Preston Grasshoppers 40-27 Billingham
After a week without First Team rugby, today’s game was eagerly anticipated and also enhanced by a two-day visit from the CEO of the RFU, Bill Sweeney, who was with us to see how the Club operated in the community, spend time with the Mini and Junior section, open the newly refurbished 1869 bar and hold a question and answer session at the pre-match lunch.
Having watched the match, he spent time mixing with members and players in the usual post-match discussions about what turned to be another good win for Hoppers.
Conditions were good for running rugby. Whilst the sky was overcast, it was bright and there was no wind to worry the kickers.
Billingham kicked off and started well. Their forwards were a big unit and set out to dominate the play. Hoppers however, had the early possession, and a break by Matt Lamprey and a tapped penalty by Jake Squirrell saw the home side in the Billingham Red Zone and pressing the try line.
The referee halted play to speak to the captains after he realised that this was to be a somewhat feisty game and the teams were duly spoken to.
The visitors restarted play with a scrum on their own 5m line where the ball was taken by their full back who then raced to half way. Hoppers were awarded a penalty which took them back to their opponents’ 15m line but the line-out was not straight and Billingham had the scrum.
Their forwards then unleashed a fast passing play which took them up to the Hoppers’ 22 where the ball was secured by the home side. It was picked up by Tyler Spence who had been promoted from the bench when Jacob Browne was struck down with Covid at the last minute. He broke from half way, leaving all in his wake, to run in under the posts. The conversion by Ben Pearson from in front was successful and Hoppers were off to a lively 7 – 0 lead.
Play resumed and the forwards exchanged moves across the middle third with a succession of line-outs and penalties which eventually gave Billingham some territory inside their hosts’ half. The ball was delivered to the wing and number 11, Lawson, scored in the corner. From wide on the touch line, the conversion by their captain, Evans, was good and the scoreboard now showed 7 – 7 after twenty minutes.
Hoppers restarted and the forwards’ contest resumed its formidable battle which resulted in Sam Gale being shown a yellow card. Billingham were quick to capitalize on their advantage and pressed into the Preston Red Zone where their centre, Wilson, broke to score left of the posts. From the stand he appeared to have lost the ball in the grounding but the try was given by the referee who was in a good position and with an easy conversion Billingham took the lead by seven points as the clock approached the half hour.
With the player advantage, Billingham continued to press their hosts’ defence and a penalty inside the Hoppers’ half pushed their lead to ten points when Roxby hit his target. 7 – 17.
Hoppers were not fazed and from the restart they struck back when the ball was fumbled by Billingham and pounced upon by replacement Craig Procter, who then raced down the wing to score in the corner. Pearson again had his kicking boots on and his conversion from wide on the wing was confidently accurate as Preston began their climb back towards the lead with the score standing at 14 – 17.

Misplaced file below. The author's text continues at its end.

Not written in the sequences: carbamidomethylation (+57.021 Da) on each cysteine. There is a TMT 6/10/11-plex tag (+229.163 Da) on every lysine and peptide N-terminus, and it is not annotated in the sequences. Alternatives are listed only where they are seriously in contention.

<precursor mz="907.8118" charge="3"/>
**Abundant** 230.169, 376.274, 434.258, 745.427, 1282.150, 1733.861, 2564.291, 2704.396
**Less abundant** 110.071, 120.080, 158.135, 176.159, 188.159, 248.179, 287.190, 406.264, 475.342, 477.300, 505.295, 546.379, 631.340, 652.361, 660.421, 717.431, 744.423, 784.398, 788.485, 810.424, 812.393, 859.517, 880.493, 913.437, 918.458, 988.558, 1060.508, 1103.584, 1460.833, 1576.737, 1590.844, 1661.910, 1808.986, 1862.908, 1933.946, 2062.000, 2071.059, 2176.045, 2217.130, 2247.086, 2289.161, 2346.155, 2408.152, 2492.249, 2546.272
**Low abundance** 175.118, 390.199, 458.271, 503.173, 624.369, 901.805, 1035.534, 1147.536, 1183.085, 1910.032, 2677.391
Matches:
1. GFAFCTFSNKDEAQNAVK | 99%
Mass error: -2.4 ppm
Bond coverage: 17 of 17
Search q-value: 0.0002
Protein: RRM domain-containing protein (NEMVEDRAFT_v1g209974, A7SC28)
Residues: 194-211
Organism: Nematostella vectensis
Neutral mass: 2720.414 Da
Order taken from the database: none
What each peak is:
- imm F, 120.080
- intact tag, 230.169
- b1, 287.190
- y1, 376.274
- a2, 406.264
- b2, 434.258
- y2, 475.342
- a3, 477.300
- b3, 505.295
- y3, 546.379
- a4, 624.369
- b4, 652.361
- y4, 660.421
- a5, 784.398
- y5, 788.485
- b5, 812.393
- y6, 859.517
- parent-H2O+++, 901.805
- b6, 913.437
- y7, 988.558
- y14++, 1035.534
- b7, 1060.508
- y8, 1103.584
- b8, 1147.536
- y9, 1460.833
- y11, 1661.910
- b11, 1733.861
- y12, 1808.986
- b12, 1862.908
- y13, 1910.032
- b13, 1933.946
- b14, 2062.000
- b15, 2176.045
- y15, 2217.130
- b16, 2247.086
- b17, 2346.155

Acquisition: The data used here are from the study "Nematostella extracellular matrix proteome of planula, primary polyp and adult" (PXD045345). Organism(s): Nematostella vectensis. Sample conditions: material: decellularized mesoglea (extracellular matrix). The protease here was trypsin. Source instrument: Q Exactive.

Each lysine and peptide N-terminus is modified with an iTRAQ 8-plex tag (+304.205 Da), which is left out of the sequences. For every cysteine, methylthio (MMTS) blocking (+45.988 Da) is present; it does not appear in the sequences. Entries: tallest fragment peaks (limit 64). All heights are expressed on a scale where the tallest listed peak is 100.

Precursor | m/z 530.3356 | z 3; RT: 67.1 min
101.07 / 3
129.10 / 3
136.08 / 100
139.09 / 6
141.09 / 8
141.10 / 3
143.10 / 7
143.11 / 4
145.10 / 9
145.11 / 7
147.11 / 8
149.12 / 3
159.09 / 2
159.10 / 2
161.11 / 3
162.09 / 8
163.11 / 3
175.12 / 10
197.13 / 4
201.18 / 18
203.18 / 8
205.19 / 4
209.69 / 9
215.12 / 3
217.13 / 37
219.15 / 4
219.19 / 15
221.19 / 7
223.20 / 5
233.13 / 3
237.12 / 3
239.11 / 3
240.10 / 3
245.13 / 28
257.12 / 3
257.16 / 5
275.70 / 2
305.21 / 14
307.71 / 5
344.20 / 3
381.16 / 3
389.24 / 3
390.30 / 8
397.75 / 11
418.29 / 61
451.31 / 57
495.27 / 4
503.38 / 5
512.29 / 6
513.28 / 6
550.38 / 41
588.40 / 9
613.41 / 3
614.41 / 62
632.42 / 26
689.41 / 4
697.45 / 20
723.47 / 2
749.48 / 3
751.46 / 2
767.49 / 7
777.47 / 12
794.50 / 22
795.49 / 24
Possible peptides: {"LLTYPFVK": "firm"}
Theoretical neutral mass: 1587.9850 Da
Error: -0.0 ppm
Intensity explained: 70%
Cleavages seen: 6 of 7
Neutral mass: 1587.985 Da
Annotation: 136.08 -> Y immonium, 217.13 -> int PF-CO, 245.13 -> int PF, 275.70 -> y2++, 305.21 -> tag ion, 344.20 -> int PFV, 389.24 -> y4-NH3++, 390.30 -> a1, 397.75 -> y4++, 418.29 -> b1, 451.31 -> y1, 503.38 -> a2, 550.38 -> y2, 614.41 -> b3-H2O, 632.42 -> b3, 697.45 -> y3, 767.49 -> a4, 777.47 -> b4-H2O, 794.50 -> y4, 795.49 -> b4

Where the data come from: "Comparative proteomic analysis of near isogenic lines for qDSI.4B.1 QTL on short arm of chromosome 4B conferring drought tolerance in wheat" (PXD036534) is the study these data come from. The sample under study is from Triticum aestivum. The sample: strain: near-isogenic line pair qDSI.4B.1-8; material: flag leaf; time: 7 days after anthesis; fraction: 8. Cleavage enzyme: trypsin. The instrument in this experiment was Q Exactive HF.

Three minutes later that climb reached its summit when Procter again scored from a delightfully weighted cross – field kick which he collected on the burst as he crossed the try line. Pearson stepped up and the conversion was a replay of his last one so, as the whistle sounded for half time, Hoppers went to the sheds leading by a slim margin of four points. 21 – 17.
The half had been ill-tempered and scrappy for the most part with the Billingham forwards pressing their hosts’ defence inside their half for the greater part of the period.
Hoppers, as usual, defended well and the tries by both sides came from exciting breaks which lifted the entertainment level for the watching fans, a large section of which was made up by a coachload of Billingham supporters who were noisily enjoying themselves in front of the clubhouse.
Billingham had a powerful pack and had looked to dominate but Hoppers were well organised and defended the attacks with confidence allowing them to take the field for the second half with a slim lead.
That lead was extended from the start when Hoppers collected their own restart kick and, with a slick set of passes, moved the ball to the wing and the supporting Procter who darted over in the corner for his hat-trick and Hoppers’ Bonus-Point try. This time Pearson’s attempt slid past the upright but the scoreboard showed the home side had established a healthy, nine point lead, after just fifty-six seconds of the second period.
Play resumed the pattern of the first half as the forwards battled for supremacy. The watch was stopped for an injury to Lamprey who caught a boot in the face which had him sporting two blackening eyes after the match but did not prevent him playing on.
Indeed, so good was his recovery that just nine minutes later he looked to have made his own score when he executed his trademark dart from the base of the scrum only for the ball to be kicked away as he grounded it. The referee took a very dim view of that action and awarded a penalty try to the home side. Great for the Preston faithful, disappointing for their number eight who is heading towards the top of the list of leading try scorers for the Club.